Still the Second Sex? Underlining the lack of autonomy in India’s Abortion Amendment Bill

In the United States and Europe, abortion as a regulated practice was not legal until the mid-1970s. Yet, in the year 1971, India passed the Medical Termination of Pregnancy (MTP) Act, regulating the process of abortion in the country. Consequently, in March 2020, in what may be termed as a significant development, the Indian parliament passed the Medical Termination of Pregnancy Amendment. Interestingly, the word ‘abortion’ is not mentioned anywhere in the bill. Moreover, the amendment does not appear to grant women full autonomy over the abortion process. In that sense, was this amendment truly a step in the right direction?

The concept of abortion has always been contentious. Indeed, there is a stark clash of ideals between the two ethically distinct concepts, pro-life and pro-choice. The essential components of a person’s reproductive rights, (in the instant case, abortion) are autonomy and dignity. Autonomy and abortion can be viewed as interconnected, yet conflicting terms. The principle of autonomy follows that an individual must have the right to take the final decision, after being provided complete information regarding the act. It implies that the individual has the right and the capacity to deal with matters concerning their health, and would do so according to their own moral understanding of the same. This concept of autonomy, developed in contemporary bio-ethics, play an important role in abortion law practices. Abortion may be seen as an issue that concerns the autonomy of pregnant women, by recognizing her right to choose. Therein lies the connection between the concepts of autonomy and abortion.  Therefore, for the case in point, the practice of regulating the choice of abortion, interfering with the woman’s autonomy, is problematic. The final decision must rest with the mother and only the mother.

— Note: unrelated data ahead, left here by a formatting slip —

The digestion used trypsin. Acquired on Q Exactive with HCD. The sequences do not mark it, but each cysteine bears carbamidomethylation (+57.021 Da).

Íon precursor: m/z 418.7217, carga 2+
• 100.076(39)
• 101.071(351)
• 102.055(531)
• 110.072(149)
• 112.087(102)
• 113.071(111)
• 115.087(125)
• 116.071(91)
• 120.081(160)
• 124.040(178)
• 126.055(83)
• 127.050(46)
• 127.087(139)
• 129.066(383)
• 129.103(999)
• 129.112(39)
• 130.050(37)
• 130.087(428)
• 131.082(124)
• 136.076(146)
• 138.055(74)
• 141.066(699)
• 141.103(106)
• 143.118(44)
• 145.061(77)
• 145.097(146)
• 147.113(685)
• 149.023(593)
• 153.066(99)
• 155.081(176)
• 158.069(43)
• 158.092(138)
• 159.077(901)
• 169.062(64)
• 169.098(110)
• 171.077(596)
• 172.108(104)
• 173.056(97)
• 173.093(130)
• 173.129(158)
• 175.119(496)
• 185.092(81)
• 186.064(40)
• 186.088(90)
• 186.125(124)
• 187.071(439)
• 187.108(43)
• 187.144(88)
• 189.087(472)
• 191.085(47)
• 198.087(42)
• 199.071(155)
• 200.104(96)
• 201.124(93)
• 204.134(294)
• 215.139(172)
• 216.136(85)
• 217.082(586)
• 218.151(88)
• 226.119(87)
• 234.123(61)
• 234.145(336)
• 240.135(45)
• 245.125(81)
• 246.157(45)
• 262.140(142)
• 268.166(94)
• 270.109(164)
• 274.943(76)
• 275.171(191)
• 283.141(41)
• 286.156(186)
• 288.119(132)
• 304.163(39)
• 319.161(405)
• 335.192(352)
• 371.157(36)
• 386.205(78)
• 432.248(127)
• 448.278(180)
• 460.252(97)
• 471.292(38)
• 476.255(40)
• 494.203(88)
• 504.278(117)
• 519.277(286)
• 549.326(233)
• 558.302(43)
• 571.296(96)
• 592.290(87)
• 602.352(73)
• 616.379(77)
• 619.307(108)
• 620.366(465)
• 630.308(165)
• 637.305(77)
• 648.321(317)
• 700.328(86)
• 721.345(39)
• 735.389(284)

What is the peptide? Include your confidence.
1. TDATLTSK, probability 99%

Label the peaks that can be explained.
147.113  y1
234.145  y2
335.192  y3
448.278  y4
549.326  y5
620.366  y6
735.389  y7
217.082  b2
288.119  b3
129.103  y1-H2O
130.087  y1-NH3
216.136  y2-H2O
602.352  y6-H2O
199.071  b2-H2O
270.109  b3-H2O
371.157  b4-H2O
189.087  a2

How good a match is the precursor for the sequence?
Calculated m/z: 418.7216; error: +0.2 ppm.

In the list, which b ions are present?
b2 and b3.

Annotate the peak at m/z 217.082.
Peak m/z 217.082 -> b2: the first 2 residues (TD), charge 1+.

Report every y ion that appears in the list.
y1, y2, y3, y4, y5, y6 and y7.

The present amendment has its merits. In fact, it has raised the upper limit for abortion from 20 to 24 weeks, a practice adopted by several countries around the world. It also recognises the right to abort in the case of rape. Finally, the use of the term “partner” as opposed to “husband” may draw the conclusion that women outside of marriage may also avail abortion without constraints.

However, abortion itself is treated as a taboo in India. Even though married women in India have the legal right to abortion, they face challenges. According to traditional schools of thought, abortion is a transgression against divine laws and this engenders shame and stigma associated with pre-marital sex and abortion in society. This stigma is rooted in the concept of inherent gender discrimination, where a woman’s worth is measured by her role as wife and mother. As written by Simone de Beauvoir, “Women has ovaries and a uterus; such are the particular conditions that lock her in her subjectivity.” She goes on to quote Michelet, “humanity is male, and man defines woman, not in herself, but in relation to himself; she is not considered an autonomous being“.